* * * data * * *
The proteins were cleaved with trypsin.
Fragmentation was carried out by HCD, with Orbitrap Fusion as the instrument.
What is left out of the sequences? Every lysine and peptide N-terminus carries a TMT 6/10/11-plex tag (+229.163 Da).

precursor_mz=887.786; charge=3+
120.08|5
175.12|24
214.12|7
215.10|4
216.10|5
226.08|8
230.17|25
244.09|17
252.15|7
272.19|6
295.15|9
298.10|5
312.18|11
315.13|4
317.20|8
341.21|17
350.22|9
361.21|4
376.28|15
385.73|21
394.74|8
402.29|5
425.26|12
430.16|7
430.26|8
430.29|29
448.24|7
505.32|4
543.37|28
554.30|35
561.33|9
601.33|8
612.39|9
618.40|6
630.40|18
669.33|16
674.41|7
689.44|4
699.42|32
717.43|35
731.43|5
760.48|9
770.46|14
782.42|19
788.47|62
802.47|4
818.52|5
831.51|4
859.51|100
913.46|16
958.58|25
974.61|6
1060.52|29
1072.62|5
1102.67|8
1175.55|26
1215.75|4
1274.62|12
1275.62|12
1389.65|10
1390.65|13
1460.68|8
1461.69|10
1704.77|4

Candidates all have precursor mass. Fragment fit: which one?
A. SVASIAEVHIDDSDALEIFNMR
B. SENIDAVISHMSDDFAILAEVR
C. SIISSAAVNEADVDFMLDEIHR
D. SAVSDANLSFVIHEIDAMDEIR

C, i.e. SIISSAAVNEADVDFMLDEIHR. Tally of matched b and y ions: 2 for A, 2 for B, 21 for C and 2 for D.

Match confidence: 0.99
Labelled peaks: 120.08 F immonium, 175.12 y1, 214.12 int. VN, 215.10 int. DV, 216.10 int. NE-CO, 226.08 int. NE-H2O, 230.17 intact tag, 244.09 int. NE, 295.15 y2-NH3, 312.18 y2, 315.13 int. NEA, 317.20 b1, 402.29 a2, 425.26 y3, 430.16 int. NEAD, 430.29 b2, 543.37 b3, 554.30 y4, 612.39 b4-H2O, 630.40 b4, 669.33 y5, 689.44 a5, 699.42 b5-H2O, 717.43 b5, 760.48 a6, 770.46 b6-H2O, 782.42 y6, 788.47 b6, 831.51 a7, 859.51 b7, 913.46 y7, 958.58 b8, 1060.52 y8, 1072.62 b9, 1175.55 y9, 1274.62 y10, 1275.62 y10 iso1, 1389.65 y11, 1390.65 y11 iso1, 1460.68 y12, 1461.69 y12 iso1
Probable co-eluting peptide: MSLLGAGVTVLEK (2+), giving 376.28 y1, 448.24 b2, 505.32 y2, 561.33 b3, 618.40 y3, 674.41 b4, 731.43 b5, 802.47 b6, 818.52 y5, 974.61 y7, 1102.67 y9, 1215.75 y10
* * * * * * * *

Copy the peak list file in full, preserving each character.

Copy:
The proteins were cleaved with trypsin.
Fragmentation was carried out by HCD, with Orbitrap Fusion as the instrument.
What is left out of the sequences? Every lysine and peptide N-terminus carries a TMT 6/10/11-plex tag (+229.163 Da).

precursor_mz=887.786; charge=3+
120.08|5
175.12|24
214.12|7
215.10|4
216.10|5
226.08|8
230.17|25
244.09|17
252.15|7
272.19|6
295.15|9
298.10|5
312.18|11
315.13|4
317.20|8
341.21|17
350.22|9
361.21|4
376.28|15
385.73|21
394.74|8
402.29|5
425.26|12
430.16|7
430.26|8
430.29|29
448.24|7
505.32|4
543.37|28
554.30|35
561.33|9
601.33|8
612.39|9
618.40|6
630.40|18
669.33|16
674.41|7
689.44|4
699.42|32
717.43|35
731.43|5
760.48|9
770.46|14
782.42|19
788.47|62
802.47|4
818.52|5
831.51|4
859.51|100
913.46|16
958.58|25
974.61|6
1060.52|29
1072.62|5
1102.67|8
1175.55|26
1215.75|4
1274.62|12
1275.62|12
1389.65|10
1390.65|13
1460.68|8
1461.69|10
1704.77|4

Candidates all have precursor mass. Fragment fit: which one?
A. SVASIAEVHIDDSDALEIFNMR
B. SENIDAVISHMSDDFAILAEVR
C. SIISSAAVNEADVDFMLDEIHR
D. SAVSDANLSFVIHEIDAMDEIR

C, i.e. SIISSAAVNEADVDFMLDEIHR. Tally of matched b and y ions: 2 for A, 2 for B, 21 for C and 2 for D.

Match confidence: 0.99
Labelled peaks: 120.08 F immonium, 175.12 y1, 214.12 int. VN, 215.10 int. DV, 216.10 int. NE-CO, 226.08 int. NE-H2O, 230.17 intact tag, 244.09 int. NE, 295.15 y2-NH3, 312.18 y2, 315.13 int. NEA, 317.20 b1, 402.29 a2, 425.26 y3, 430.16 int. NEAD, 430.29 b2, 543.37 b3, 554.30 y4, 612.39 b4-H2O, 630.40 b4, 669.33 y5, 689.44 a5, 699.42 b5-H2O, 717.43 b5, 760.48 a6, 770.46 b6-H2O, 782.42 y6, 788.47 b6, 831.51 a7, 859.51 b7, 913.46 y7, 958.58 b8, 1060.52 y8, 1072.62 b9, 1175.55 y9, 1274.62 y10, 1275.62 y10 iso1, 1389.65 y11, 1390.65 y11 iso1, 1460.68 y12, 1461.69 y12 iso1
Probable co-eluting peptide: MSLLGAGVTVLEK (2+), giving 376.28 y1, 448.24 b2, 505.32 y2, 561.33 b3, 618.40 y3, 674.41 b4, 731.43 b5, 802.47 b6, 818.52 y5, 974.61 y7, 1102.67 y9, 1215.75 y10